Our guest writer/correspondence John H Foote writes from TIFF18, about Matthew McConaughey starrer ‘White Boy Rick’
Detroit has always looked and seemed dirty to me, not a great place to visit. When going south of the border, we have always breezed through the city fast, as it just never felt safe, or offered anything I was interested in. My Red Wings play there, some major artists were born there including Francis Ford Coppola, but to me, it has looked filthy and grimy, I have zero interest in being there ever again. This film is set in eighties Detroit when the city was going through a particularly hard depression, another reason to stay away, there is always something wrong in Detroit. Except for drugs. Drugs were plentiful. It seems that in the most impoverished places, drugs are always plentiful. I do not know which came first, the depression of the city because of the drugs or the drugs because of the depression of the city.
Fifteen-year-old Ricky does not have an easy life and lives in a very dysfunctional family. His father, Rick (Matthew McConaughey)is a licensed gun salesman, though the silencers he sells with them are highly illegal. The police watch him, carefully and he knows it and is reasonably careful to walk a straight line. His daughter is a junkie, and eventually disappears with her boyfriend, but his young son remains at home and is soon selling the silencers he takes from his father to a rough gang selling drugs. The FBI takes an interest in young Ricky and soon he is walking both sides of the law, working for them as an informant and buying drugs, and quietly doing his own thing. He works himself into the inner circles of the gang and is soon friends with the top men who trust him as one of their own.
But when the FBI closes in, a close friend of Ricks comes to his home and suddenly, without warning shoots him, leaving him for dead. Gutshot, the injury is critical and the boy is rushed to the hospital and surgery is performed. Rick Sr. shows up and for the first time, the overwhelming a father has for his children seems to wash over him. He tells the FBI they have done this to him, and they agree they need to help him, but a blind eye is turned. Eventually charged with several crimes, Ricky recovers slowly and awaits trial. In that time his father finds his strung-out daughter and brings her home, cleans her up by locking her in a room and letting her get clean. Slowly the boy realizes that his father truly does love him, and a deep friendship evolves. Yet nothing seems to go young Ricky’s way, even when the gang is busted for selling drugs he is still in terrible danger of going to prison.
McConaughey is exceptional in the role of the father, Rick, delving into the character with an abandon we have not always seen in the actor. I know, I know he won the Oscar for ‘Dallas Buyers Club’ (2013) but I was not impressed with the performance. When he is on, as he was years ago in ‘A Time to Kill’ (1996) a major performance, he is among the finest working, easily walking the line of an actor with that of a movie star, very much like Paul Newman did. Here he gives a great performance, gritty and raw, tough and yet heartbroken. Watch his eyes when he holds his grandson for the first time or realizes his daughter needs him more than ever. There is a deep love there, something we rarely see in characters in this world.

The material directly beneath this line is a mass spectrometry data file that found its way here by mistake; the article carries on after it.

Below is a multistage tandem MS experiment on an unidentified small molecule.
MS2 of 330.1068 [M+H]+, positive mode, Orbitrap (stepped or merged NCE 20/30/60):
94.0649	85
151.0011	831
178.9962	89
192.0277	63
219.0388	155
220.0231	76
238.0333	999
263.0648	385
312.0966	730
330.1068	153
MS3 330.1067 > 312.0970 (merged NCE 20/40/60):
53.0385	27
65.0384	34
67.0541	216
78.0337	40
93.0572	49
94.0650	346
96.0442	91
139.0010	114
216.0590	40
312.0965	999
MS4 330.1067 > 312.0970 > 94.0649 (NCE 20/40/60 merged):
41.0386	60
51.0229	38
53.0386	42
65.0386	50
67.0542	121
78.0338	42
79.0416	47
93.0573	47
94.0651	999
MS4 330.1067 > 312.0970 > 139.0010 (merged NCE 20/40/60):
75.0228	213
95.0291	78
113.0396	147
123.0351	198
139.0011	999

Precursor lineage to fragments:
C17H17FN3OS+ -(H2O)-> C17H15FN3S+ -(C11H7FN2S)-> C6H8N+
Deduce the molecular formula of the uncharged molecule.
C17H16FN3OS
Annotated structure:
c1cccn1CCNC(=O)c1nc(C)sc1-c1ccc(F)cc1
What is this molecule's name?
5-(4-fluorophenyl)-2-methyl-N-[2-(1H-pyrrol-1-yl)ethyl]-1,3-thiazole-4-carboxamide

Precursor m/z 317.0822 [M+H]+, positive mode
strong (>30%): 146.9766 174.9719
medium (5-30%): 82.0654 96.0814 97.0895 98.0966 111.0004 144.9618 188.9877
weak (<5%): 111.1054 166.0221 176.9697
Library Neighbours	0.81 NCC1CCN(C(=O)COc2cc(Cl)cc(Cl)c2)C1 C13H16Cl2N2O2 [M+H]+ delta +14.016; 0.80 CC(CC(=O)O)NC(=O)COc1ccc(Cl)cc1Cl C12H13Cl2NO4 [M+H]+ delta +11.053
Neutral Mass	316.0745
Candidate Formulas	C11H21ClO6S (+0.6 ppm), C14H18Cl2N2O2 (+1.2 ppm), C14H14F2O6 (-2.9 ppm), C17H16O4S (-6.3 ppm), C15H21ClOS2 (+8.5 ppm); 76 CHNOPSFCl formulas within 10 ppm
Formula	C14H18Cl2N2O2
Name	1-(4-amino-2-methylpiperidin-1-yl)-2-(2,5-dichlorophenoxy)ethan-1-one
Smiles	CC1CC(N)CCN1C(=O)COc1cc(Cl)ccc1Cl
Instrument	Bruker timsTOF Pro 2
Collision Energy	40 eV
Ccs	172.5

As Ricky Jr., young Richie Merritt did not convince me all the time. It is a decent enough performance, but in the company seasoned pros like McConaughey, or the two FBI agents Jennifer Jason Leigh and Rory Cochrane he simply cannot hold the screen with them. He has his moments, the scenes where he enjoys the spoils of his efforts, his wide smile when realizing he has been accepted by the gang as one of them, are beautifully acted. However, he struggles when being seduced by the mob boss’s wife, in any scene with his father and in the sequences, to short with his grandparents, portrayed by the brilliant Bruce Dern and Piper Laurie.
In the key role of his sister, Dawn, actress Bel Powley makes quite an impression with her dark energy. The withdrawal sequences are as expected, harrowing, and when finally clean she shines with life. Dern and Laurie are all but wasted, and the great Jennifer Jason Leigh is pretty much wasted in her supporting role as the FBI agent. She and Rory Cochrane, just have so little to do.
Directed with Scorsese grittiness by Yann Demange, the trouble is that he lacks the artistry of Scorsese. That said, he is getting there.
The Cinemawala Rating: 3/5
John H. Foote is among the best-known film critics in Canada and has been active as a critic for thirty years.
His career began as co-host, co-producer of the popular movie talk and review program Reel to Real. He left the show after ten years for his first love, print criticism, he longed to write about movies. For two years he wrote for Toronto Life and Fashion Magazine, his work quote in the LA and New York Times, as well as major papers across North America. He was offered a position writing for the internet and has since written for incontention.com, thewrap.com, screenrant.com, awardscircuit.com and most recently thecinemaholic.com. In May 2018 he started his own site Footeandfriendsonfilm.com, which has enjoyed great success its first few months.
Foote was also involved in film education teaching film history and film genre at Trebas Institute before leaving to be Dean of the Toronto Film School, where he also taught film history and continued his work as a critic.
Foote has written two books, “Clint Eastwood: Evolution of a Filmmaker”, and “Spielberg: American Film Visionary” (due in 2019). His third, “American Cinema in the Seventies” is due for release in 2020.
Through his career, he has interviewed everyone in the business except Jack Nicholson!